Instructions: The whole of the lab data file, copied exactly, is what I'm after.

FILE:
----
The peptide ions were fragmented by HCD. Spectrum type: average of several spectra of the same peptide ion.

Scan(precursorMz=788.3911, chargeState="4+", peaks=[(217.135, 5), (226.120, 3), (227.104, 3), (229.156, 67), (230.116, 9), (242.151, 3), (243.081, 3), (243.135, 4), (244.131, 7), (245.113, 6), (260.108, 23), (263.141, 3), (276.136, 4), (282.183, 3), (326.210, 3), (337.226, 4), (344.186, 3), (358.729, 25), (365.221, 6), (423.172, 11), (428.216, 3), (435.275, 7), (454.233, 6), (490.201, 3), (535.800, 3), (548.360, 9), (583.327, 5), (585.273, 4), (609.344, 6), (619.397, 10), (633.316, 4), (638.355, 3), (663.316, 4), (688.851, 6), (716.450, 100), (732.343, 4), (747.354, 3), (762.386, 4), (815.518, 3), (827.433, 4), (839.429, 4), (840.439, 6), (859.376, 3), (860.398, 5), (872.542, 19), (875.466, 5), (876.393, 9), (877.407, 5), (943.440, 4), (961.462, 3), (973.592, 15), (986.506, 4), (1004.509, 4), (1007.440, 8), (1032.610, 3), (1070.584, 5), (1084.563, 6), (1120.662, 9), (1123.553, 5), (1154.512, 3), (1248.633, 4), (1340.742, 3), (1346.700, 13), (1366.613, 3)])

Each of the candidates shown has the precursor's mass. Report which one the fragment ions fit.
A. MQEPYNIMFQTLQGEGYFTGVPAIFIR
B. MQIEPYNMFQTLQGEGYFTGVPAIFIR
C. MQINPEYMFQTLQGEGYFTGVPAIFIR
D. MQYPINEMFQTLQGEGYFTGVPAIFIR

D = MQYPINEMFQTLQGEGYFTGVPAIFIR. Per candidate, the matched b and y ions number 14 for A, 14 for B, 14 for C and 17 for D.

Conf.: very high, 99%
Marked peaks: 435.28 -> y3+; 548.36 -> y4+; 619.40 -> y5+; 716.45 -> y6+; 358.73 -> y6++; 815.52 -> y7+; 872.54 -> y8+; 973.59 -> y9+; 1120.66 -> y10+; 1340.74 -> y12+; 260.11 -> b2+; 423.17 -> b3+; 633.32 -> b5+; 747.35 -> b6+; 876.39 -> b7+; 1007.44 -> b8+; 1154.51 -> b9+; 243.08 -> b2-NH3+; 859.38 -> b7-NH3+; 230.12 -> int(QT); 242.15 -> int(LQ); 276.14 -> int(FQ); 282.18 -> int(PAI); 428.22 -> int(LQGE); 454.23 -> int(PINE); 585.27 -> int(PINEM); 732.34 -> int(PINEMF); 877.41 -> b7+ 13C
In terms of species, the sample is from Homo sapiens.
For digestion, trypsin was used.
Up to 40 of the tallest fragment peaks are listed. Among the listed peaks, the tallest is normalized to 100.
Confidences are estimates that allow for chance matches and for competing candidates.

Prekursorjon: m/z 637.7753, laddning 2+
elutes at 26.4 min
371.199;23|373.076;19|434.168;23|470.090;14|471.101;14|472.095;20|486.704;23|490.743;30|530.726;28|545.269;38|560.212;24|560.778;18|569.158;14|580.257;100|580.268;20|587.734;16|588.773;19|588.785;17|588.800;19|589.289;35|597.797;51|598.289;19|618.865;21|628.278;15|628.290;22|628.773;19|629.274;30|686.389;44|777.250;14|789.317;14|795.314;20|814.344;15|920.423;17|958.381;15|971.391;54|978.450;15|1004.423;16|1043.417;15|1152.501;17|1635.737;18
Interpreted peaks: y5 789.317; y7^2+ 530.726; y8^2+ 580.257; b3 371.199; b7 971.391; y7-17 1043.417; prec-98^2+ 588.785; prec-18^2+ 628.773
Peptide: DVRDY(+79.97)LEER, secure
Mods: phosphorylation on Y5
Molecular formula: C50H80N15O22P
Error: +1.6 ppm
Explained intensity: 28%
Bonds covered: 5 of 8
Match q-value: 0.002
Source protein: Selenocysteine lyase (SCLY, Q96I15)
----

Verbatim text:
The peptide ions were fragmented by HCD. Spectrum type: average of several spectra of the same peptide ion.

Scan(precursorMz=788.3911, chargeState="4+", peaks=[(217.135, 5), (226.120, 3), (227.104, 3), (229.156, 67), (230.116, 9), (242.151, 3), (243.081, 3), (243.135, 4), (244.131, 7), (245.113, 6), (260.108, 23), (263.141, 3), (276.136, 4), (282.183, 3), (326.210, 3), (337.226, 4), (344.186, 3), (358.729, 25), (365.221, 6), (423.172, 11), (428.216, 3), (435.275, 7), (454.233, 6), (490.201, 3), (535.800, 3), (548.360, 9), (583.327, 5), (585.273, 4), (609.344, 6), (619.397, 10), (633.316, 4), (638.355, 3), (663.316, 4), (688.851, 6), (716.450, 100), (732.343, 4), (747.354, 3), (762.386, 4), (815.518, 3), (827.433, 4), (839.429, 4), (840.439, 6), (859.376, 3), (860.398, 5), (872.542, 19), (875.466, 5), (876.393, 9), (877.407, 5), (943.440, 4), (961.462, 3), (973.592, 15), (986.506, 4), (1004.509, 4), (1007.440, 8), (1032.610, 3), (1070.584, 5), (1084.563, 6), (1120.662, 9), (1123.553, 5), (1154.512, 3), (1248.633, 4), (1340.742, 3), (1346.700, 13), (1366.613, 3)])

Each of the candidates shown has the precursor's mass. Report which one the fragment ions fit.
A. MQEPYNIMFQTLQGEGYFTGVPAIFIR
B. MQIEPYNMFQTLQGEGYFTGVPAIFIR
C. MQINPEYMFQTLQGEGYFTGVPAIFIR
D. MQYPINEMFQTLQGEGYFTGVPAIFIR

D = MQYPINEMFQTLQGEGYFTGVPAIFIR. Per candidate, the matched b and y ions number 14 for A, 14 for B, 14 for C and 17 for D.

Conf.: very high, 99%
Marked peaks: 435.28 -> y3+; 548.36 -> y4+; 619.40 -> y5+; 716.45 -> y6+; 358.73 -> y6++; 815.52 -> y7+; 872.54 -> y8+; 973.59 -> y9+; 1120.66 -> y10+; 1340.74 -> y12+; 260.11 -> b2+; 423.17 -> b3+; 633.32 -> b5+; 747.35 -> b6+; 876.39 -> b7+; 1007.44 -> b8+; 1154.51 -> b9+; 243.08 -> b2-NH3+; 859.38 -> b7-NH3+; 230.12 -> int(QT); 242.15 -> int(LQ); 276.14 -> int(FQ); 282.18 -> int(PAI); 428.22 -> int(LQGE); 454.23 -> int(PINE); 585.27 -> int(PINEM); 732.34 -> int(PINEMF); 877.41 -> b7+ 13C
In terms of species, the sample is from Homo sapiens.
For digestion, trypsin was used.
Up to 40 of the tallest fragment peaks are listed. Among the listed peaks, the tallest is normalized to 100.
Confidences are estimates that allow for chance matches and for competing candidates.

Prekursorjon: m/z 637.7753, laddning 2+
elutes at 26.4 min
371.199;23|373.076;19|434.168;23|470.090;14|471.101;14|472.095;20|486.704;23|490.743;30|530.726;28|545.269;38|560.212;24|560.778;18|569.158;14|580.257;100|580.268;20|587.734;16|588.773;19|588.785;17|588.800;19|589.289;35|597.797;51|598.289;19|618.865;21|628.278;15|628.290;22|628.773;19|629.274;30|686.389;44|777.250;14|789.317;14|795.314;20|814.344;15|920.423;17|958.381;15|971.391;54|978.450;15|1004.423;16|1043.417;15|1152.501;17|1635.737;18
Interpreted peaks: y5 789.317; y7^2+ 530.726; y8^2+ 580.257; b3 371.199; b7 971.391; y7-17 1043.417; prec-98^2+ 588.785; prec-18^2+ 628.773
Peptide: DVRDY(+79.97)LEER, secure
Mods: phosphorylation on Y5
Molecular formula: C50H80N15O22P
Error: +1.6 ppm
Explained intensity: 28%
Bonds covered: 5 of 8
Match q-value: 0.002
Source protein: Selenocysteine lyase (SCLY, Q96I15)